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Advocate II
Advocate II

Are the arguments of filter applied in an order?

I recently ran into the following problem and I'd like to know how FILTER behaves. I needed to compute a calculated column which would give me the DATEDIFF between the time in the current row and another row. I therefore had to apply a set of filter to my table to perform the correct calculation. This is the calc column I initially created: 

Measure wrong.PNG

Nevermind the scope of the column which is not the point here, the focus should be on the nextTime var (which is ultimately what was causing the problem). The variable iterates on the table to find the minimum time with a "login or logout"=1 for each operator and each date. 

This column took a LONG time to compute and it could only work on a very limited subset of values (the table is 100k rows and I had to reduce it to 10k rows), otherwise it would give me the "there is not enough space to complete this operation" error. I tried to do it in many different ways and ultimately it would only work properly if I rewrote it like this: 
Meaure correct.PNG
This code is identical except for the order of the filter arguments. In this one, I put operator key and date filter arguments BEFORE the time one.

I thought filter arguments in a filter were applied "simultaneously" but I guess I was wrong. The way I see it this is what is happening: the second measure works because filters are applied in such an order that the iterations on the table are far less, because first it identifies the operator and the date, and only after that it computes the time>currenttime filter.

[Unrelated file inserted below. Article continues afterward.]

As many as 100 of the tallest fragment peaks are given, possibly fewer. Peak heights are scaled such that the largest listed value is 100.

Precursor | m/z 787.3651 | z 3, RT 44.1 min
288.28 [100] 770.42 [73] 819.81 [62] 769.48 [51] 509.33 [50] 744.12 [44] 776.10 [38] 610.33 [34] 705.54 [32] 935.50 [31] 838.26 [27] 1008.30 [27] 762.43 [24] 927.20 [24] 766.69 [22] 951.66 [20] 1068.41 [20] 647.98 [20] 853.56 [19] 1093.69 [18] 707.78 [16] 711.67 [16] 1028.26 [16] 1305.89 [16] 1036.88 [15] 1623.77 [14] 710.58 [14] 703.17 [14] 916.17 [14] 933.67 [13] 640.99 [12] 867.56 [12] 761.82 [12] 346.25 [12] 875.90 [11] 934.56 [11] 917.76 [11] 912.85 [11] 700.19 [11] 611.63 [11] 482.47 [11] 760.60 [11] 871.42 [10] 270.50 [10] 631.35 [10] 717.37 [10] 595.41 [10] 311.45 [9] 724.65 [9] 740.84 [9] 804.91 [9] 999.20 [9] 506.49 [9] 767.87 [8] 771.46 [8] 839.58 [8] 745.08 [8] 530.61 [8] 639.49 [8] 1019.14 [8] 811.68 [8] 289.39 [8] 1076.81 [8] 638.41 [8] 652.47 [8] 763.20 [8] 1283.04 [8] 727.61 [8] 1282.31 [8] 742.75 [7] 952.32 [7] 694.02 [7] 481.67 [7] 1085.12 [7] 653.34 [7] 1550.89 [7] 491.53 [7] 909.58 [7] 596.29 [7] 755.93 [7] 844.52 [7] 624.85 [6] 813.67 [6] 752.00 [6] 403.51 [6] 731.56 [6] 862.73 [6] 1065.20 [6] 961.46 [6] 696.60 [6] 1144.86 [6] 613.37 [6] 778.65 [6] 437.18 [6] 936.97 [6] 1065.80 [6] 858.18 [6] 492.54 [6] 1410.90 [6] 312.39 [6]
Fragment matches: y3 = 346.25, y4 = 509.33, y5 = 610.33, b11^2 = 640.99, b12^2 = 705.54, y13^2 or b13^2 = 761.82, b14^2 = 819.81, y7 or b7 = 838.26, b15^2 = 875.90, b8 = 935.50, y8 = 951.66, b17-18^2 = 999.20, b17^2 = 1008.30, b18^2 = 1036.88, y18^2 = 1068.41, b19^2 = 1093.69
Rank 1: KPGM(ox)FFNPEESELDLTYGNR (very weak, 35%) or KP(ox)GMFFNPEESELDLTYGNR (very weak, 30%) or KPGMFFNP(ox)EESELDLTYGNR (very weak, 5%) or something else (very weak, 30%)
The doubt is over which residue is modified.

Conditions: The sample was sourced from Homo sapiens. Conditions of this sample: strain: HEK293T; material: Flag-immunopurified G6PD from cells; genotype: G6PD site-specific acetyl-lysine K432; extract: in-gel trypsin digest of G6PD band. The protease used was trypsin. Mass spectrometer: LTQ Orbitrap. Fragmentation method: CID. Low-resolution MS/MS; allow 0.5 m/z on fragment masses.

Am I correct in assuming this or is there another explanation? Thanks
Not applicable

The simple truth is whatever you can calculate in DAX as a calculated column, you can calculate in PQ.

Recently, I've calculated the greatest common divisor in PQ for a list of values that were taken from the fact table for each row of a dimension.

Everything is possible in PQ when it comes to massaging data...

Not applicable

Ciao @marcorusso 


you're right, it *should* not behave like this with a mere 100k rows table. I've used similar functions in tables with million rows without issues.


However, there is something very suprising (to me) in your answer:

Overall, creating a calculated column over a large table is never a good idea.

This is very strange. Many people and even yourself said "the more you precalculate in advance, the faster the model will be" and it definitely makes sense. It's much better to let PBI to spend a couple of minutes more when loading the model than waiting seconds every refresh of filters.


So what do you mean by this?



In a large table I would store columns computed outside of Power BI (in SQL or in Power Query / M) and not with a calculated column in DAX, because the cost is high and the compression not optimal (especially when the column produces a small number of unique values).

Calculated columns are very useful when you have to compute data in small tables using data of other tables, maybe aggregating large volume of data in other tables - something that is more expensive in SQL rather than in DAX.


The calculated column described in this thread is so easy (and efficient if you have proper indexes) to calculate in SQL...

Not applicable

ok thanks @marcorusso 

that makes sense.


honestly, I was not thinking about SQL as this looked like a fairly simple scenario in DAX (and I've used similar methods countless times - with success).

Regarding M, I never used PowerQuery to refer other rows: I always used PQ with a "single row" mindset (I've done complex transformations, but never "lookups" like this). I'll investigate.